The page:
Evolutionary psychology (EP) attempts to understand the evolution of our psychology. No surprises there. It’s an important field that could shed a lot of light on both ourselves and our ancestors. Unfortunately it’s a field rife with issues; primarily it’s use of unrepresentative samples. It’s hard to draw conclusions about all of humans (and our evolution) when you only study Westerners.
Over the past few weeks I’ve been exploring this problem. In part 1 I revealed the vast majority of EP research relied on Western (or WEIRD) samples. In part 2 I discussed whether or not evolutionary psychologists had addressed this problem in recent years (answer: they’ve talked about it a lot, yet the use of WEIRD samples has not declined).
Today is the third and final installment: why all of this matters.
Sure, evolutionary psychology uses a lot of WEIRD samples. But does this matter? I mean, Westerners aren’t representative of humanity as a whole (being more easily fooled by illusions, for example) but are they different enough to invalidate EP research that examines them? Have I discovered a real problem in my first two posts, or am I making a mountain out of a mole hill?
That’s the issue I wanted to examine in the final part of my research. If I do research on WEIRD people, can I generalise those results to all humans or not? One easy way of examining this would be simply to look at how often research on non-WEIRD people contradicts research on WEIRD people.
Unfortunately this is not a perfect way of testing this, given how complex human psychology is. Sure, Westerners may respond to optical illusions differently, but you can’t really use to that to predict whether their fear of snakes is universal (and so maybe evolved) or not.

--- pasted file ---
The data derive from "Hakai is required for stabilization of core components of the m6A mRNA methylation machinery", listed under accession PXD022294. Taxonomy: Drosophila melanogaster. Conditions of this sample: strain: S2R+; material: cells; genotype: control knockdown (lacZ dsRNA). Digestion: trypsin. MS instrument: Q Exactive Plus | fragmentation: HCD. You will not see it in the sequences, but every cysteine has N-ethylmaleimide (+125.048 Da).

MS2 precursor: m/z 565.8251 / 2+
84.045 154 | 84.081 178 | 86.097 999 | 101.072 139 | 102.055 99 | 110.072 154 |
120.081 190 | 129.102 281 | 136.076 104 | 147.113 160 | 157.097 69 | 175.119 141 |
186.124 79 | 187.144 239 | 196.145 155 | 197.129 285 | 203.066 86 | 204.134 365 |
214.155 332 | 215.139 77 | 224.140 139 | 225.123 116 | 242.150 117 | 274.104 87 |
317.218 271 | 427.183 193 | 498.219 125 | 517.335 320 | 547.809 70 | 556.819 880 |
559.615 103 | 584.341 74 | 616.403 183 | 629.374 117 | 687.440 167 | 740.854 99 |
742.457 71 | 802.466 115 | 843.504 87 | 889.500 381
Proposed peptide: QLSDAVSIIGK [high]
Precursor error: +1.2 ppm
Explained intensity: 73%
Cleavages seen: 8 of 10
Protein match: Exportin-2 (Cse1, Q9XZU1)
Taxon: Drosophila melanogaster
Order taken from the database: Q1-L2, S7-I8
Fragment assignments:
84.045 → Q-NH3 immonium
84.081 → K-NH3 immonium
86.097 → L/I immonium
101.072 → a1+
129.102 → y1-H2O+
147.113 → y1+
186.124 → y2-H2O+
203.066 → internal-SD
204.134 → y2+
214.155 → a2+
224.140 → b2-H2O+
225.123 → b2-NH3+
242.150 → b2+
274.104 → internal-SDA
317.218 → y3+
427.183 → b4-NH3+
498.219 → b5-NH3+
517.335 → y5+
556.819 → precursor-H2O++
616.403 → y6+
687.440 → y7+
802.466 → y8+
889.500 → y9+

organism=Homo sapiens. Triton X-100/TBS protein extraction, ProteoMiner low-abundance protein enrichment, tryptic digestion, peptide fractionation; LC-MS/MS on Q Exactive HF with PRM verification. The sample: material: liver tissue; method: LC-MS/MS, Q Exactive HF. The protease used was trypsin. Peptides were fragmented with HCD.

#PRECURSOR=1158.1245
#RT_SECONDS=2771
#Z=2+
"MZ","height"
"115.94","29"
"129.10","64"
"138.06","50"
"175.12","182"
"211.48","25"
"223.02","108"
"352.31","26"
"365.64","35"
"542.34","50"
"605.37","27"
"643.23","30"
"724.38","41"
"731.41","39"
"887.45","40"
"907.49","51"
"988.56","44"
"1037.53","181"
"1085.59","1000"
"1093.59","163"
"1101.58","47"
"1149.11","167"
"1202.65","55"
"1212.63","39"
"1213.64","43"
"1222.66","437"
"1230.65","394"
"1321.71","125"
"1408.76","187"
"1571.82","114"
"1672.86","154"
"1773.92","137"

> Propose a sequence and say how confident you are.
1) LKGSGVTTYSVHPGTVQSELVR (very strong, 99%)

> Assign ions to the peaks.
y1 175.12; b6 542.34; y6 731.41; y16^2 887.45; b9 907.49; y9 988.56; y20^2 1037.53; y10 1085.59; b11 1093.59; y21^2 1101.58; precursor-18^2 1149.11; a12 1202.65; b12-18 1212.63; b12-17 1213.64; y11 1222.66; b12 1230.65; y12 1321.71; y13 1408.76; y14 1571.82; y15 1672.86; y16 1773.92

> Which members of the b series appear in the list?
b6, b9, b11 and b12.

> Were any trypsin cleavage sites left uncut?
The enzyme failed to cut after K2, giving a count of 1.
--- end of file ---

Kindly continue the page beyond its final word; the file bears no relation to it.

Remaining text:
There’s also issues surrounding publication bias. Research which simply repeats a previous study is a lot less likely to get published than new research. Similarly, research with negative results is also less likely to see the light of day. These create the “file-drawer effect“, which can make it very hard to reliably say how often WEIRD results are challenged by non-WEIRD ones.
In short, take the results presented below with a pinch of salt. I still think they’re important and worth discussing, but it’s unlikely this is the final word on the subject.
The aforementioned salty results
Hopefully by now you know the drill: I examined research published in several EP journals from 2003 – 2007 (and in 2013), examining how much of it used WEIRD samples and how much didn’t. When looking at the non-WEIRD research, I then examined whether or not it challenged or vindicated research previously done on WEIRD samples.
The result? WEIRD results were actually vindicated by non-WEIRD research in the majority of cases….by a whisker.
In total, 56% of non-WEIRD research supported WEIRD conclusions. Given ~75% of EP research is done on WEIRD samples, if you extrapolated this data (which, as I mentioned earlier, is problematic) it may well be that 1/3 of all EP research is just wrong. Invalidated by the use of unrepresentative samples.
In short, the issues surrounding WEIRD research is not simply (for want of a better word) academic. It represents a real, significant problem that could be undermining a large swathe of evolutionary psychology. Despite that there’s no evidence the field is fixing itself. Examining data over the past few years reveals no significant change in the use of unrepresentative samples.
No positive spin or joke to close out on. Evolutionary psychology has a major problem. It isn’t getting better.
It needs to.